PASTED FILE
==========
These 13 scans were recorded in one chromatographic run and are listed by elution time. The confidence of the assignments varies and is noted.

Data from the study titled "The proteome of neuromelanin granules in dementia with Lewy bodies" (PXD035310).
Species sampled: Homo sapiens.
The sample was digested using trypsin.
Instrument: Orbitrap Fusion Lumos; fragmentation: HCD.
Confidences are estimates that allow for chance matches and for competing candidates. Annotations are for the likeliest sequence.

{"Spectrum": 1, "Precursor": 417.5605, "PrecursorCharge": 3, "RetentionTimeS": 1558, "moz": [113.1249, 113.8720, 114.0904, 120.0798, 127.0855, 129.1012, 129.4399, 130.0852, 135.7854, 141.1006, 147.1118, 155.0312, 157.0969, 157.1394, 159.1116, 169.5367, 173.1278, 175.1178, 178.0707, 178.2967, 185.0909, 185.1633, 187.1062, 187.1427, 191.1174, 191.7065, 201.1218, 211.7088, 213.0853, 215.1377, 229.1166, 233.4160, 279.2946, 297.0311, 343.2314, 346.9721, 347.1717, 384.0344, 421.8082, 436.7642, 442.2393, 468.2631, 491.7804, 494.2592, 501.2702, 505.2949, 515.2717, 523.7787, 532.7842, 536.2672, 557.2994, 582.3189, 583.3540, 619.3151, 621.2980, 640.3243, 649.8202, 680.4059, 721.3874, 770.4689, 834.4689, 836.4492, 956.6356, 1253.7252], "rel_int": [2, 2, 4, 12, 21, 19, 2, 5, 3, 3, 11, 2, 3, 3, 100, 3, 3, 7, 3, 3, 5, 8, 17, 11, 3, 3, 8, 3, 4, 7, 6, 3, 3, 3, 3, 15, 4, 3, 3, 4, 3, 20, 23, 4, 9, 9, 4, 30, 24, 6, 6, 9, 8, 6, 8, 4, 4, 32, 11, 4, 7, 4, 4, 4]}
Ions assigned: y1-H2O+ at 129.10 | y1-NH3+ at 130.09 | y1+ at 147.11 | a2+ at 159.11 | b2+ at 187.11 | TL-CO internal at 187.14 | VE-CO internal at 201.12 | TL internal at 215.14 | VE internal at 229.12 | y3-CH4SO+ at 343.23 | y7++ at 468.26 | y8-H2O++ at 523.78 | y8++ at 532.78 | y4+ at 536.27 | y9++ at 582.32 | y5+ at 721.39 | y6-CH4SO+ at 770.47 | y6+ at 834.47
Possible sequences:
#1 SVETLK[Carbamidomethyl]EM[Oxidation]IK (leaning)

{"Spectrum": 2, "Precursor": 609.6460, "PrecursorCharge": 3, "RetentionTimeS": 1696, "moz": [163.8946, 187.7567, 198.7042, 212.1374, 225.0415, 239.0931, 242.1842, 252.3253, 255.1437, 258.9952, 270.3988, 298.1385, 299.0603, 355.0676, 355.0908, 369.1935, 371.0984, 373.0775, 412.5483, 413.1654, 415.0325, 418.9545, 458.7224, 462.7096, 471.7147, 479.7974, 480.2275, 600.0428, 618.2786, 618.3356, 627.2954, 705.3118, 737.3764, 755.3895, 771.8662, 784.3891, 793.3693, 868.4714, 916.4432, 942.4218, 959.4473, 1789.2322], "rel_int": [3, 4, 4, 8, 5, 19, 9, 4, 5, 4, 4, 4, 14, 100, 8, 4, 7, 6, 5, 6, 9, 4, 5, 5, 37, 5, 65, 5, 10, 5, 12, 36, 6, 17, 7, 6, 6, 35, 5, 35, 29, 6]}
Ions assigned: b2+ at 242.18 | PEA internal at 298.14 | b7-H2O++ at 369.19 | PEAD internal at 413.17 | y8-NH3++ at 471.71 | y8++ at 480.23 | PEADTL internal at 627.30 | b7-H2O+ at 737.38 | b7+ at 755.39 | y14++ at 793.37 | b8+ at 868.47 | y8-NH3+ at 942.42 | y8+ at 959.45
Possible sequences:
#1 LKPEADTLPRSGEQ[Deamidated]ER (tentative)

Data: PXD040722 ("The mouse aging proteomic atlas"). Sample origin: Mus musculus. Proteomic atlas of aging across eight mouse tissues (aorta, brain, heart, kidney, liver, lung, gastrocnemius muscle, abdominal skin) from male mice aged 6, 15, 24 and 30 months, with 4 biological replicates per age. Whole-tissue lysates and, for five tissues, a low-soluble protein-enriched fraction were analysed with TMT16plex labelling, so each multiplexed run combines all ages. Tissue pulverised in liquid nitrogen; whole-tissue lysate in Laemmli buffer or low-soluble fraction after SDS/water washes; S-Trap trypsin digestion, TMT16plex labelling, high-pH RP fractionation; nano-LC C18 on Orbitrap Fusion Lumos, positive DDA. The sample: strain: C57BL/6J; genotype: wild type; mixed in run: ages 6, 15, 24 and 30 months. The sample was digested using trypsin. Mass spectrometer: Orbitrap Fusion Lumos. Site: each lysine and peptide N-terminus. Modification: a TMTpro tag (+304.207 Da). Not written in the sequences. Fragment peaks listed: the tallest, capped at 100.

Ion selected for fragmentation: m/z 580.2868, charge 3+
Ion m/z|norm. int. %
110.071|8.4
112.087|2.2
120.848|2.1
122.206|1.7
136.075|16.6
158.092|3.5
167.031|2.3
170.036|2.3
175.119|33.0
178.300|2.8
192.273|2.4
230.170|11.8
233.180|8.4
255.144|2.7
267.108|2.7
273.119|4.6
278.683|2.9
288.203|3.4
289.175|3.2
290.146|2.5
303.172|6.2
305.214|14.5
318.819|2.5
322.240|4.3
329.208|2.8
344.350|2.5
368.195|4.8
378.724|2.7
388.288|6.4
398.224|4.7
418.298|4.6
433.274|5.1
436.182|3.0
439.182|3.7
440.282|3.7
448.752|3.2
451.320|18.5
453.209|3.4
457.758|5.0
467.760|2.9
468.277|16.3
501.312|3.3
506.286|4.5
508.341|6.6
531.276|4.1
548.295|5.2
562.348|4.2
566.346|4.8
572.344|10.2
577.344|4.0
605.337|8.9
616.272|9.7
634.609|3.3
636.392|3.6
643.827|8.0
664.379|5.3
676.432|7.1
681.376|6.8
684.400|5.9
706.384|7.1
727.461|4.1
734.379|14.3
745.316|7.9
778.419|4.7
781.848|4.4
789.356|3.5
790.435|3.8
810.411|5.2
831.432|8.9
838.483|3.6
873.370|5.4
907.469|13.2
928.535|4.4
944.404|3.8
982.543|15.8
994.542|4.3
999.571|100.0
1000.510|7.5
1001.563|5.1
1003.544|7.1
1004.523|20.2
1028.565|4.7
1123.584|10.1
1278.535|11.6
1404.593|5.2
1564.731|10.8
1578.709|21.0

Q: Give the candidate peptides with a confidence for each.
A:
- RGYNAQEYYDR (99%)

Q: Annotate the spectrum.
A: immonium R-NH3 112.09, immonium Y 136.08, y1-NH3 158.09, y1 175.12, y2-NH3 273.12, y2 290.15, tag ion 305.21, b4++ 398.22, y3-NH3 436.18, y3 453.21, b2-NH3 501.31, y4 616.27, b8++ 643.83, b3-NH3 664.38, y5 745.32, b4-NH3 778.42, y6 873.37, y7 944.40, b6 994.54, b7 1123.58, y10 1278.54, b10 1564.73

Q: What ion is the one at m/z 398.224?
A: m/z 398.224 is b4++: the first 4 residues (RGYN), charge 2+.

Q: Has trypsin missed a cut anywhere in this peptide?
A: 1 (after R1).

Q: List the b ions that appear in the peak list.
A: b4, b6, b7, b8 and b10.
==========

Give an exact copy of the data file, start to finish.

These 13 scans were recorded in one chromatographic run and are listed by elution time. The confidence of the assignments varies and is noted.

Data from the study titled "The proteome of neuromelanin granules in dementia with Lewy bodies" (PXD035310).
Species sampled: Homo sapiens.
The sample was digested using trypsin.
Instrument: Orbitrap Fusion Lumos; fragmentation: HCD.
Confidences are estimates that allow for chance matches and for competing candidates. Annotations are for the likeliest sequence.

{"Spectrum": 1, "Precursor": 417.5605, "PrecursorCharge": 3, "RetentionTimeS": 1558, "moz": [113.1249, 113.8720, 114.0904, 120.0798, 127.0855, 129.1012, 129.4399, 130.0852, 135.7854, 141.1006, 147.1118, 155.0312, 157.0969, 157.1394, 159.1116, 169.5367, 173.1278, 175.1178, 178.0707, 178.2967, 185.0909, 185.1633, 187.1062, 187.1427, 191.1174, 191.7065, 201.1218, 211.7088, 213.0853, 215.1377, 229.1166, 233.4160, 279.2946, 297.0311, 343.2314, 346.9721, 347.1717, 384.0344, 421.8082, 436.7642, 442.2393, 468.2631, 491.7804, 494.2592, 501.2702, 505.2949, 515.2717, 523.7787, 532.7842, 536.2672, 557.2994, 582.3189, 583.3540, 619.3151, 621.2980, 640.3243, 649.8202, 680.4059, 721.3874, 770.4689, 834.4689, 836.4492, 956.6356, 1253.7252], "rel_int": [2, 2, 4, 12, 21, 19, 2, 5, 3, 3, 11, 2, 3, 3, 100, 3, 3, 7, 3, 3, 5, 8, 17, 11, 3, 3, 8, 3, 4, 7, 6, 3, 3, 3, 3, 15, 4, 3, 3, 4, 3, 20, 23, 4, 9, 9, 4, 30, 24, 6, 6, 9, 8, 6, 8, 4, 4, 32, 11, 4, 7, 4, 4, 4]}
Ions assigned: y1-H2O+ at 129.10 | y1-NH3+ at 130.09 | y1+ at 147.11 | a2+ at 159.11 | b2+ at 187.11 | TL-CO internal at 187.14 | VE-CO internal at 201.12 | TL internal at 215.14 | VE internal at 229.12 | y3-CH4SO+ at 343.23 | y7++ at 468.26 | y8-H2O++ at 523.78 | y8++ at 532.78 | y4+ at 536.27 | y9++ at 582.32 | y5+ at 721.39 | y6-CH4SO+ at 770.47 | y6+ at 834.47
Possible sequences:
#1 SVETLK[Carbamidomethyl]EM[Oxidation]IK (leaning)

{"Spectrum": 2, "Precursor": 609.6460, "PrecursorCharge": 3, "RetentionTimeS": 1696, "moz": [163.8946, 187.7567, 198.7042, 212.1374, 225.0415, 239.0931, 242.1842, 252.3253, 255.1437, 258.9952, 270.3988, 298.1385, 299.0603, 355.0676, 355.0908, 369.1935, 371.0984, 373.0775, 412.5483, 413.1654, 415.0325, 418.9545, 458.7224, 462.7096, 471.7147, 479.7974, 480.2275, 600.0428, 618.2786, 618.3356, 627.2954, 705.3118, 737.3764, 755.3895, 771.8662, 784.3891, 793.3693, 868.4714, 916.4432, 942.4218, 959.4473, 1789.2322], "rel_int": [3, 4, 4, 8, 5, 19, 9, 4, 5, 4, 4, 4, 14, 100, 8, 4, 7, 6, 5, 6, 9, 4, 5, 5, 37, 5, 65, 5, 10, 5, 12, 36, 6, 17, 7, 6, 6, 35, 5, 35, 29, 6]}
Ions assigned: b2+ at 242.18 | PEA internal at 298.14 | b7-H2O++ at 369.19 | PEAD internal at 413.17 | y8-NH3++ at 471.71 | y8++ at 480.23 | PEADTL internal at 627.30 | b7-H2O+ at 737.38 | b7+ at 755.39 | y14++ at 793.37 | b8+ at 868.47 | y8-NH3+ at 942.42 | y8+ at 959.45
Possible sequences:
#1 LKPEADTLPRSGEQ[Deamidated]ER (tentative)

Data: PXD040722 ("The mouse aging proteomic atlas"). Sample origin: Mus musculus. Proteomic atlas of aging across eight mouse tissues (aorta, brain, heart, kidney, liver, lung, gastrocnemius muscle, abdominal skin) from male mice aged 6, 15, 24 and 30 months, with 4 biological replicates per age. Whole-tissue lysates and, for five tissues, a low-soluble protein-enriched fraction were analysed with TMT16plex labelling, so each multiplexed run combines all ages. Tissue pulverised in liquid nitrogen; whole-tissue lysate in Laemmli buffer or low-soluble fraction after SDS/water washes; S-Trap trypsin digestion, TMT16plex labelling, high-pH RP fractionation; nano-LC C18 on Orbitrap Fusion Lumos, positive DDA. The sample: strain: C57BL/6J; genotype: wild type; mixed in run: ages 6, 15, 24 and 30 months. The sample was digested using trypsin. Mass spectrometer: Orbitrap Fusion Lumos. Site: each lysine and peptide N-terminus. Modification: a TMTpro tag (+304.207 Da). Not written in the sequences. Fragment peaks listed: the tallest, capped at 100.

Ion selected for fragmentation: m/z 580.2868, charge 3+
Ion m/z|norm. int. %
110.071|8.4
112.087|2.2
120.848|2.1
122.206|1.7
136.075|16.6
158.092|3.5
167.031|2.3
170.036|2.3
175.119|33.0
178.300|2.8
192.273|2.4
230.170|11.8
233.180|8.4
255.144|2.7
267.108|2.7
273.119|4.6
278.683|2.9
288.203|3.4
289.175|3.2
290.146|2.5
303.172|6.2
305.214|14.5
318.819|2.5
322.240|4.3
329.208|2.8
344.350|2.5
368.195|4.8
378.724|2.7
388.288|6.4
398.224|4.7
418.298|4.6
433.274|5.1
436.182|3.0
439.182|3.7
440.282|3.7
448.752|3.2
451.320|18.5
453.209|3.4
457.758|5.0
467.760|2.9
468.277|16.3
501.312|3.3
506.286|4.5
508.341|6.6
531.276|4.1
548.295|5.2
562.348|4.2
566.346|4.8
572.344|10.2
577.344|4.0
605.337|8.9
616.272|9.7
634.609|3.3
636.392|3.6
643.827|8.0
664.379|5.3
676.432|7.1
681.376|6.8
684.400|5.9
706.384|7.1
727.461|4.1
734.379|14.3
745.316|7.9
778.419|4.7
781.848|4.4
789.356|3.5
790.435|3.8
810.411|5.2
831.432|8.9
838.483|3.6
873.370|5.4
907.469|13.2
928.535|4.4
944.404|3.8
982.543|15.8
994.542|4.3
999.571|100.0
1000.510|7.5
1001.563|5.1
1003.544|7.1
1004.523|20.2
1028.565|4.7
1123.584|10.1
1278.535|11.6
1404.593|5.2
1564.731|10.8
1578.709|21.0

Q: Give the candidate peptides with a confidence for each.
A:
- RGYNAQEYYDR (99%)

Q: Annotate the spectrum.
A: immonium R-NH3 112.09, immonium Y 136.08, y1-NH3 158.09, y1 175.12, y2-NH3 273.12, y2 290.15, tag ion 305.21, b4++ 398.22, y3-NH3 436.18, y3 453.21, b2-NH3 501.31, y4 616.27, b8++ 643.83, b3-NH3 664.38, y5 745.32, b4-NH3 778.42, y6 873.37, y7 944.40, b6 994.54, b7 1123.58, y10 1278.54, b10 1564.73

Q: What ion is the one at m/z 398.224?
A: m/z 398.224 is b4++: the first 4 residues (RGYN), charge 2+.

Q: Has trypsin missed a cut anywhere in this peptide?
A: 1 (after R1).

Q: List the b ions that appear in the peak list.
A: b4, b6, b7, b8 and b10.